The problem is, caps do not manage a network, ever. It is an arbitrary usage measurement. The person that is connected and using their connection all day long, everyday is consuming more of TWs network resources in the month, than I am if I download 5Gb a day in 2 or 3 hours and never utilize it again in that day. Even though I may consume 150Gb of data, it is in bursts rather than constant while the previous user is constantly using bandwidth. He may only use 75Gb in one month. Why am I using more network resources on… Read more »

Michael Chaney
12 years ago
Reply to  Michael Turk

So in a truly “metered” world, as with the gas in my car and the electricity at my house, I should receive a bill for $0 if I unplug my router right? I mean if the analogy holds up then this would be true right? Of course this isn’t how it works now is it, and why is that so? Because the true cost of service lies in providing the connection (yes, plus admin, facilities, etc.) and NOT the actual data over that connection. Just ask the movie studios what answer they were given when they asked ISPs for true… Read more »

John Passaniti
Admin
12 years ago
Reply to  George Ou

Ah, the debate tactic where instead of addressing the issue, you instead address the example. Yes George, nobody is going to go over a bandwidth cap downloading your article every 10 seconds. And it’s a good thing too, since that’s obviously how people use the Internet– to read your old articles. It sure is good that in a typical day, I don’t get email with links to YouTube videos that friends and family want me to see and file attaches that my boss wants me to act on. It sure is good that I’m not streaming music from both familiar… Read more »

George Ou
George Ou
12 years ago
Reply to  John Passaniti

Enough with the cheap sarcasm. I was simply pointing out the ridiculousness of the claim that mere web surfing (my old articles or any other site) would run out a 5 GB cap. There’s no reason to take it literally. The main reason I pointed to those old articles was to point out that I have been fighting Free Press and the EFF for endorsing those 5 GB cap plans as supposedly a better alternative for intelligent network management. So please stop your selective listening, and stop saying that I think a 5 GB cap is somehow a good or… Read more »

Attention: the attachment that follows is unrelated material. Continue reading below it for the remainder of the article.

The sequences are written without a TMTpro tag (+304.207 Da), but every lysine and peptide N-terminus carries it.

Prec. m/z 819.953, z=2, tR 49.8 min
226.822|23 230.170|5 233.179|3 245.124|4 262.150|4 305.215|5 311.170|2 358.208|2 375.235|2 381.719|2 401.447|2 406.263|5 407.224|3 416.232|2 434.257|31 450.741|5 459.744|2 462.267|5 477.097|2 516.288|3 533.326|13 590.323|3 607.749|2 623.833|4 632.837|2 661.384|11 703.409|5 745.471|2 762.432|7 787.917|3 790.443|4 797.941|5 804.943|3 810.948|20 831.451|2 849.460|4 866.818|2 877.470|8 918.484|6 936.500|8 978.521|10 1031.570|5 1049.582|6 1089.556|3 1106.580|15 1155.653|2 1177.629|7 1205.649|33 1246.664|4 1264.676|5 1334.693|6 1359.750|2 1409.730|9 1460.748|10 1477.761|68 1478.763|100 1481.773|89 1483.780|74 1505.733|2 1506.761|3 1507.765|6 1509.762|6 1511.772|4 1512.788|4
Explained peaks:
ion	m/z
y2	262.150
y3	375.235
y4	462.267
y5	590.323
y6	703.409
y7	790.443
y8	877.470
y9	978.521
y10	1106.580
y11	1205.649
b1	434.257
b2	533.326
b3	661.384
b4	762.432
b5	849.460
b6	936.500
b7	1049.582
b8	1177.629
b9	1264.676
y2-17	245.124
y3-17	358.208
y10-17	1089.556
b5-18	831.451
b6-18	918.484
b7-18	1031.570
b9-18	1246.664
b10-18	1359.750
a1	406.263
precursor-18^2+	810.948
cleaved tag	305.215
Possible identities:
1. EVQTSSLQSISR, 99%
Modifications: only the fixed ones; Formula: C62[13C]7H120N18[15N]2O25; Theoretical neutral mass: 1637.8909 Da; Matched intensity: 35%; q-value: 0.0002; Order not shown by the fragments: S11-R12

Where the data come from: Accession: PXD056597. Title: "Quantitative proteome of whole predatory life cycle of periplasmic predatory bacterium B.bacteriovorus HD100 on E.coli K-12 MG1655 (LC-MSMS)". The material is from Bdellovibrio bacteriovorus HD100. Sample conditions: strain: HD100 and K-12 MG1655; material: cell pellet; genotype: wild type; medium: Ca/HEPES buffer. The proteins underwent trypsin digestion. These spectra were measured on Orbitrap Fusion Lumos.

Ron Dafoe
Ron Dafoe
12 years ago
Reply to  George Ou

I think this sites point is clear:
No caps. Sell on speed tier services.

That is what I agree with.

I would also add that these companies stop telling their customers one thing and their investors another. Stop trying to save your cable business with limiting your internet service.

George Ou
George Ou
12 years ago

1) I was aware of your comments and your position on this issue before writing the story. I am aware you do not feel usage caps are the best solution — network capacity upgrades are, but you yourself have stated that they “are needed”: Only if you believe in the myth of the “dumb pipe” or the “rise of the stupid network” which even the author admitted doesn’t work. Capacity upgrades don’t obviate the need for intelligent network management as applications like P2P will consume 100% of the bandwidth no matter how much capacity you build in. Even 10% P2P… Read more »

George Ou
George Ou
12 years ago

“Also, what is “intelligent network management.” That has to be defined carefully because one person’s QoS can be someone else’s throttled broadband experience. We may turn out to agree on the need for this as well, if you specifically define what this means. Does it mean reducing the bandwidth for specific Internet applications by up to 90+% of available speed, like what happens in Canada with BitTorrent during most of the day? Or does it mean intelligent switching that better and more efficiently handles traffic without impeding it?” Check the white paper I wrote. I talked about intelligent prioritization based… Read more »

Papa Midnight
Papa Midnight
12 years ago
Reply to  George Ou

I suppose I, as a video game journalist, am unreasonable then because I can break 150GB in under a week. Actually, more accurately, I can do that in 3 days flat.

George Ou
George Ou
12 years ago
Reply to  Papa Midnight

“I suppose I, as a video game journalist, am unreasonable then because I can break 150GB in under a week. Actually, more accurately, I can do that in 3 days flat.”

If you were truly video game journalist, then you would understand that video games are very low bandwidth applications. In fact, I just did the math and it works out to 32 GB per month if you were to game nonstop 24×7.

Papa Midnight
Papa Midnight